Ecology of Toki!

For us people to live with wild ibises, it is very important to think about the relationship.

Ecology of Toki!
Ecology of Toki!

Ecology of Toki!

For us people to live with wild ibises, it is very important to think about the relationship.

The toki ( Japanese crested ibis ), whose scientific name is Nipponia nippon, is classified as a bird of a monotypic genus, belonging to the family Threskiornithidae in the order Pelecaniformes. When you see the bird hovering in the sky, you will be moved by the beauty of the orange-tinted pink color of its flight feathers and tail feathers. ( The orange-tinted pink is called “toki-iro,” which literally means “ibis color.” ) One of its characteristics is that during the breeding season its feathers turn blackish from the head to the back.
We will give you some tips about the ecology of the Japanese crested ibis which varies from season to season as well as about the way they catch feed in rice paddies.

Ecology icon

Toki’s history and activities

Japanese crested ibises used to be commonly seen almost all over Japan. Around the Meiji era, however, a large number of them were hunted, and their meat and feathers were valued relatively highly.
In addition, the use of agricultural chemicals and the environmental destruction such as the alteration, loss and exploitations of their habitats drove the ibises into a corner. Even though the toki was designated as a “special natural treasure” in 1952 and as an “internationally protected bird” in 1960, its population had dwindled to no more than 20 or so by that time.

In 1981 the wild ibises were captured and placed under protection. Artificial breeding was launched and carried on until 2003 but ended up in failure, and ibises born in Japan became extinct. But the artificial propagation using the pair of ibises presented by China in 1999 turned out to be successful, and today dozens of vigorous chicks are born and brought up every year. In 2008, ten crested ibises were released to the great sky of Sado, and since then the release of the birds has been conducted every year.

Some tips about the ecology of toki in the four seasons

Change in color of toki’s feathers

The Japanese crested ibis has a dark skin around its neck, and when the breeding season draws near, this skin becomes thick, pulverizes and comes off. The bird rubs it against its body after bathing, which makes it look blackish from the head to the back.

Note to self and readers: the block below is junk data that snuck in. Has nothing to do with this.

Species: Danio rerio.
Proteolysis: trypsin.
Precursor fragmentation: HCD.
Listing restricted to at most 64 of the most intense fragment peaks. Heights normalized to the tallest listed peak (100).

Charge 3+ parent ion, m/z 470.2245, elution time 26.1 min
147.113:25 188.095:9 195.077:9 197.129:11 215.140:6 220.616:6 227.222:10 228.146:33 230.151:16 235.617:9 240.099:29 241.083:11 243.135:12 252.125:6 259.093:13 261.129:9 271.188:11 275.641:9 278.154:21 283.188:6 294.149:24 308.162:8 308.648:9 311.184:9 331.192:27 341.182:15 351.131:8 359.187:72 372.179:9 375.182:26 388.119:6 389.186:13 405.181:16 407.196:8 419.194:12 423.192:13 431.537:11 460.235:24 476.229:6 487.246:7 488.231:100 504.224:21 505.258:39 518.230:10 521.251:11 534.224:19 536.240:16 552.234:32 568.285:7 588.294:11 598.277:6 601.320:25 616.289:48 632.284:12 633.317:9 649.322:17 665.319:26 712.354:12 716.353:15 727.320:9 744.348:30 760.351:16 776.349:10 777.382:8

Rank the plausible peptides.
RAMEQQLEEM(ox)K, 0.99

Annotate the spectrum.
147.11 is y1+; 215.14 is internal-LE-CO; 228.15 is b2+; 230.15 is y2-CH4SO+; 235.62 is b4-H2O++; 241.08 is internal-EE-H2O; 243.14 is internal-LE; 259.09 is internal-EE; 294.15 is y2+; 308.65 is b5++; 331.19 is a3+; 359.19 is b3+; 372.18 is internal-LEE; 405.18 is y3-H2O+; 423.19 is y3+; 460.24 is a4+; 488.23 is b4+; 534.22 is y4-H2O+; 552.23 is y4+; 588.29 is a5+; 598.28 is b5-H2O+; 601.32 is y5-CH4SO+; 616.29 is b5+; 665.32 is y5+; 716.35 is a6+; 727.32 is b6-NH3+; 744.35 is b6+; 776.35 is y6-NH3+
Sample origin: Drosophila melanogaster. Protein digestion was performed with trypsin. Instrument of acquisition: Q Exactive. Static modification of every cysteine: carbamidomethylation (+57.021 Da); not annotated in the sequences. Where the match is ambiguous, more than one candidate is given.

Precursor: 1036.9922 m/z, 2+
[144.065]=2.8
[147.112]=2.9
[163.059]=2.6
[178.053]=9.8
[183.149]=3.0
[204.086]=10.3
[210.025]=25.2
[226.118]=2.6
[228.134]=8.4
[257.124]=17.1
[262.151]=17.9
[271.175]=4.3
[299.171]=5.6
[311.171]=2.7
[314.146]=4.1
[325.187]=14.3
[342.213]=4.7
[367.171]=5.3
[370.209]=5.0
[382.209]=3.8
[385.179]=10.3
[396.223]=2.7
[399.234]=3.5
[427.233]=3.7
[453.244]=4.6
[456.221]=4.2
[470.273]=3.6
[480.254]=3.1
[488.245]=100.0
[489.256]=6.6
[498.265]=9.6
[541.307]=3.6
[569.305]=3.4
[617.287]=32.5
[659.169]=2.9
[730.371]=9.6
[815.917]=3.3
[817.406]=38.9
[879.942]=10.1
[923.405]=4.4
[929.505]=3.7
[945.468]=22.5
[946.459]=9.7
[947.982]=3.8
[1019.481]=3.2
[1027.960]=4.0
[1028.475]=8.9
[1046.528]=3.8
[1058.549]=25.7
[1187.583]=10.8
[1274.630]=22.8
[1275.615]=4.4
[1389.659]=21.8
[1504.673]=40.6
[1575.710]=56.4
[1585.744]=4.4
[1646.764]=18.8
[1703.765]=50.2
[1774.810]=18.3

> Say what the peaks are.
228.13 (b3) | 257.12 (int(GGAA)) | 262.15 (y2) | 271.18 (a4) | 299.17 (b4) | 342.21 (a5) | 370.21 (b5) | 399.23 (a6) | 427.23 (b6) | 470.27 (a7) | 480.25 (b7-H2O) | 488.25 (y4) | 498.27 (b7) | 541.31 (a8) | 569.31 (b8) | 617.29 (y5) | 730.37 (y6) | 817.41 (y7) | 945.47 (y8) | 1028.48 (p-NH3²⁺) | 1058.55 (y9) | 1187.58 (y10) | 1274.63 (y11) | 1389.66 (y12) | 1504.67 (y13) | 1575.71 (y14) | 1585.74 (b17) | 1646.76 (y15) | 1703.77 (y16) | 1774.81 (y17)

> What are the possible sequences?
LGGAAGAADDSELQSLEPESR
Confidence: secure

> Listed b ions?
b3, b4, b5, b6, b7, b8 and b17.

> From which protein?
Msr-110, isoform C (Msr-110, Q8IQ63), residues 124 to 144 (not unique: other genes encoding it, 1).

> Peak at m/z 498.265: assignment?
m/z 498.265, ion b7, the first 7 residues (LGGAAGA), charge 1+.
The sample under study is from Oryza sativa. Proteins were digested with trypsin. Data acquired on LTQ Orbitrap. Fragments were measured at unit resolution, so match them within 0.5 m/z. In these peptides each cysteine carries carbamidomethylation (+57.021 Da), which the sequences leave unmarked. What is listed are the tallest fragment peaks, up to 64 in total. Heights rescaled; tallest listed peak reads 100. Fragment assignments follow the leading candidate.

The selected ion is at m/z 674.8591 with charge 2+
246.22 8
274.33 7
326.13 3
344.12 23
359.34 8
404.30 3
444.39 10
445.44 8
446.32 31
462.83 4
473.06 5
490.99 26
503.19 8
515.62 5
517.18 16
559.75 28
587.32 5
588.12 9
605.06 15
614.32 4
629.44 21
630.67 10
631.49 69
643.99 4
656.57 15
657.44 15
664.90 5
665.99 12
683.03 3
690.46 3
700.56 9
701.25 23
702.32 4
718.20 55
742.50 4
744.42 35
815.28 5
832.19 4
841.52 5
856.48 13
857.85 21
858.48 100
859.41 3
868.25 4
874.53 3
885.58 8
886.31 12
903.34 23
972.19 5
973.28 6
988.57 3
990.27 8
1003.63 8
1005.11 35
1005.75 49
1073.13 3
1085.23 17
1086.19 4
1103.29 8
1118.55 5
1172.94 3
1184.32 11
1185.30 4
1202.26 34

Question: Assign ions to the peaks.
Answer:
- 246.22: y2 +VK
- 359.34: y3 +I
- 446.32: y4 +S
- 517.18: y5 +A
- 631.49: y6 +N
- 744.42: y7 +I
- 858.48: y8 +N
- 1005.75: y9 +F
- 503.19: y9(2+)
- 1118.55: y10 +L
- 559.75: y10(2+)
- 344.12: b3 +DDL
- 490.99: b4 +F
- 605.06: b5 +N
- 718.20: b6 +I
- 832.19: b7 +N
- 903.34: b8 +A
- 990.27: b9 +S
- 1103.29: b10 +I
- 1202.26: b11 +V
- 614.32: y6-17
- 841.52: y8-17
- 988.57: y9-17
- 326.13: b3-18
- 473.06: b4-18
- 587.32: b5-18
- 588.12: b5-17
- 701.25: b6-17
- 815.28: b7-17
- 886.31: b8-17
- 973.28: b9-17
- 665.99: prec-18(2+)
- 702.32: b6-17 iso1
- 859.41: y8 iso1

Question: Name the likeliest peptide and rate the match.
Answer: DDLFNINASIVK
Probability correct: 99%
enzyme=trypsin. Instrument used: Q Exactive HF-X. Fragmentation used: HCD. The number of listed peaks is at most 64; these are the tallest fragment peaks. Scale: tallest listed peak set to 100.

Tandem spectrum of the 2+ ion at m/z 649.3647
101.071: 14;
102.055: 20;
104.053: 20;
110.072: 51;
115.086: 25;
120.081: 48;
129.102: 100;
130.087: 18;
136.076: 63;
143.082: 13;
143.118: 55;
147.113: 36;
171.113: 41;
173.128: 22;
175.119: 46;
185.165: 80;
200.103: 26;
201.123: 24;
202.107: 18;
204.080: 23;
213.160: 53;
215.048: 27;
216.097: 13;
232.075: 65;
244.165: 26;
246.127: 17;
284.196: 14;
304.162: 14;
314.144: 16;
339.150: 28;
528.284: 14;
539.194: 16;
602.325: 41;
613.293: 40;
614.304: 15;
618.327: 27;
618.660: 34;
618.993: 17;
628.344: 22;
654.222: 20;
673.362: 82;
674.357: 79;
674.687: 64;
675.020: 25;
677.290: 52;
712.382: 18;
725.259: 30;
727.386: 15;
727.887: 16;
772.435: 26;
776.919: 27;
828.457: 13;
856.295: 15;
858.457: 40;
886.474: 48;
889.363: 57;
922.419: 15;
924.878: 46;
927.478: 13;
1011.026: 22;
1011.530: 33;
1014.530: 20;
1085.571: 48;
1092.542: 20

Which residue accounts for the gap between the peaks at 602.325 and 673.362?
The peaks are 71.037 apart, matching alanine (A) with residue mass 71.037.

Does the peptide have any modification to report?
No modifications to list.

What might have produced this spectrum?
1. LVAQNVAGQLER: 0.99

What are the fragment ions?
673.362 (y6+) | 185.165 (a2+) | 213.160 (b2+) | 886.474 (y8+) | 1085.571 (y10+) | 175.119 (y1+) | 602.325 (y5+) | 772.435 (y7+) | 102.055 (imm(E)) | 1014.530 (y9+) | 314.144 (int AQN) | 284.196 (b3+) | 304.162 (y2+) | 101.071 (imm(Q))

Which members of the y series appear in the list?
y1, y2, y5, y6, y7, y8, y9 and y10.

The toki is the only bird that undergoes this kind of change in the color of the feathers. The blackish color of the feathers not only shows its reproductive ability but also is considered to be a protective color during the brooding period.

During the breeding season(Jan.-Jun.)

During the breeding season(Jan.-Jun.)

The feathers of ibises turn blackish from the head to the back.
They frequently move about in pairs, mainly around their nests. They form their territory.

During the non-breeding season(Jul.-Dec.)

During the non-breeding season(Jul.-Dec.)

Ibises molt and regrow new feathers, which turn white from the head to the back.
They use the same roost and feeding ground, and form flocks.

Feeding grounds in spring

Feeding grounds in spring

Rice fields and ridges between rice fields
Water-filled fallow paddies and other fallows during and after the rice-planting season when many people are around

Feeding grounds in summer

Feeding grounds in summer

Water-filled fallow paddies and other fallows during the time rice plants have grown high
Ridges between rice fields or meadows

Feeding grounds in autumn

Feeding grounds in autumn

Uncultivated rice paddies after harvesting
Paddies with puddles in them

Feeding grounds in winter

Feeding grounds in winter

Inlets of rice paddies, streams, etc.
Places where there is a stream or where snow has melted

Toki’s feed. Loaches, frogs and earthworms are toki’s favorite food.

Toki’s feed. Loaches, frogs and earthworms are toki’s favorite food.

Ibises feed on a wide variety of small living things - from insects like locusts and dragonflies to water creatures like pond snails and other shellfishes. There is no record that they have eaten plants such as nuts and berries.

How to identify toki

What is called a heron is a bird which is white all over and which looks like a Japanese crested ibis. Learning the characteristics of both birds will keep you from confusing one with the other.

Crested ibis
Neck
Thick and short. Neck stretched while flying
Beak
Long, thick, bent downward
Legs
Short, not eye-catching while flying
Heron
Neck
Thin, long. Head ducked while flying
Beak
Short, straight
Legs
Long, eye-catching while flying